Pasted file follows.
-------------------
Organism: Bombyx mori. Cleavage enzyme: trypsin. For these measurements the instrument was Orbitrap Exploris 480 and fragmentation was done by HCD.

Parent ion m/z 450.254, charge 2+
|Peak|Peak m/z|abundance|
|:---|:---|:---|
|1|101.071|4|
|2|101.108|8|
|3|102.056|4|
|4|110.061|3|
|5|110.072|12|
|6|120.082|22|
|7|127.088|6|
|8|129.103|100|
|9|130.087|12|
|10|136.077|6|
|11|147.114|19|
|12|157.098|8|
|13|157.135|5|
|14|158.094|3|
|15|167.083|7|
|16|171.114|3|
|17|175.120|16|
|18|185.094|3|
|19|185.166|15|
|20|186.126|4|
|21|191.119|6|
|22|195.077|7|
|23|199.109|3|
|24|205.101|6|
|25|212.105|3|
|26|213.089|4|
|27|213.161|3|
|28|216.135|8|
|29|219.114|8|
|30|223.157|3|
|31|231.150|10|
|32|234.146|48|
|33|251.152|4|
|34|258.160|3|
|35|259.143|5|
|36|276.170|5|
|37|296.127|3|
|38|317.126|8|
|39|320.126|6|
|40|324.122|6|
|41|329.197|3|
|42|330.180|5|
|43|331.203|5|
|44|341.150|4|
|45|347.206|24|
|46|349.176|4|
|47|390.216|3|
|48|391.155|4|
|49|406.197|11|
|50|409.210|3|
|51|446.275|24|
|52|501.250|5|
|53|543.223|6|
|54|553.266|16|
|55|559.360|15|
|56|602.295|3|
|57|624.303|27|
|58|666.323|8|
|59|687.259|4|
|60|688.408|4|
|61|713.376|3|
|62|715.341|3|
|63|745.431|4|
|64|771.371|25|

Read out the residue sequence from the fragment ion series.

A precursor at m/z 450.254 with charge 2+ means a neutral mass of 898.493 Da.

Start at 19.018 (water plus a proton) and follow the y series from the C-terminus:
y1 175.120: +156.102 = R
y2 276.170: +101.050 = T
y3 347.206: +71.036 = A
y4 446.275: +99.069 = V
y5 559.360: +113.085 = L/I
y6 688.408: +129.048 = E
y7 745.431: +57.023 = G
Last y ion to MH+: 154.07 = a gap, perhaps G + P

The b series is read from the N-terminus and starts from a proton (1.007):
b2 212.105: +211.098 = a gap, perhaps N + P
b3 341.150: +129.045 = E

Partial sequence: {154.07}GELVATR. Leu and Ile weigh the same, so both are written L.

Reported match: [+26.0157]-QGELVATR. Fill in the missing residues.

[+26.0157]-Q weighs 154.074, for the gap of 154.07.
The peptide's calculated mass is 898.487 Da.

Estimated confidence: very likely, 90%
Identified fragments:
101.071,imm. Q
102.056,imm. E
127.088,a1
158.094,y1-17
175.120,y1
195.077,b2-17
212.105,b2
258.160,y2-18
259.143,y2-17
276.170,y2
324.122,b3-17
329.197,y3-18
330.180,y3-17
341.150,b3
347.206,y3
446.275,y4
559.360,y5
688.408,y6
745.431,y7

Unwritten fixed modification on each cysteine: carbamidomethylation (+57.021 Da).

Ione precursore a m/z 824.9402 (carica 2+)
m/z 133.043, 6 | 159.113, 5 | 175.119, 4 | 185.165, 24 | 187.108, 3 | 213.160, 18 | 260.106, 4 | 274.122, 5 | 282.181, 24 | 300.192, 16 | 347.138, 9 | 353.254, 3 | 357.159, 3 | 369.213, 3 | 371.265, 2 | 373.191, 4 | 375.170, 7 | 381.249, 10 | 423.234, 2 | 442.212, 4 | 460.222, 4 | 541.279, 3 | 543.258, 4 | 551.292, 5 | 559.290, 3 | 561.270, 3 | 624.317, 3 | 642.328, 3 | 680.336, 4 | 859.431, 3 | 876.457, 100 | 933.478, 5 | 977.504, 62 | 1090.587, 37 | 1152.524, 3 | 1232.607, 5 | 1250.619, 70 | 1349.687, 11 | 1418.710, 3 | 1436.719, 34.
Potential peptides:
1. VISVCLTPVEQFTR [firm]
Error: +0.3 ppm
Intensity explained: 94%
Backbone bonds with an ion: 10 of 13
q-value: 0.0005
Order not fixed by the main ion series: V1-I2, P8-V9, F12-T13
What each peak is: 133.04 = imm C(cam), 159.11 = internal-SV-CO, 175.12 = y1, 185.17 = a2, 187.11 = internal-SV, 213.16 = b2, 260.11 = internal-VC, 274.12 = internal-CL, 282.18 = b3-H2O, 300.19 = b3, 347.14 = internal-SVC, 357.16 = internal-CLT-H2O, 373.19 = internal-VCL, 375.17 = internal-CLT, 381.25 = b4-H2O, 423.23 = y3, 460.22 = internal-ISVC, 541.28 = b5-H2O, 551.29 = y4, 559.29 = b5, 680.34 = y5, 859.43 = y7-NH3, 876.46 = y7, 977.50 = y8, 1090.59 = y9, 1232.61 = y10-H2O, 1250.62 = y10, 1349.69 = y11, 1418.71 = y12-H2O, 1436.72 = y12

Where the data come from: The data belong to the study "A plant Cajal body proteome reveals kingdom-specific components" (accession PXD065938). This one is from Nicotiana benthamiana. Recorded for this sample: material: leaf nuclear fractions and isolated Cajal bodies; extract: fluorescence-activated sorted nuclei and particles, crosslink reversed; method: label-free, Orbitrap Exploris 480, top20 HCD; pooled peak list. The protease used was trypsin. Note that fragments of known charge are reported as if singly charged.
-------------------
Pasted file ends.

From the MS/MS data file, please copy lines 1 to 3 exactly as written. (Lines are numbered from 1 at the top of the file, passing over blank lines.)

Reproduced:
Organism: Bombyx mori. Cleavage enzyme: trypsin. For these measurements the instrument was Orbitrap Exploris 480 and fragmentation was done by HCD.

Parent ion m/z 450.254, charge 2+
|Peak|Peak m/z|abundance|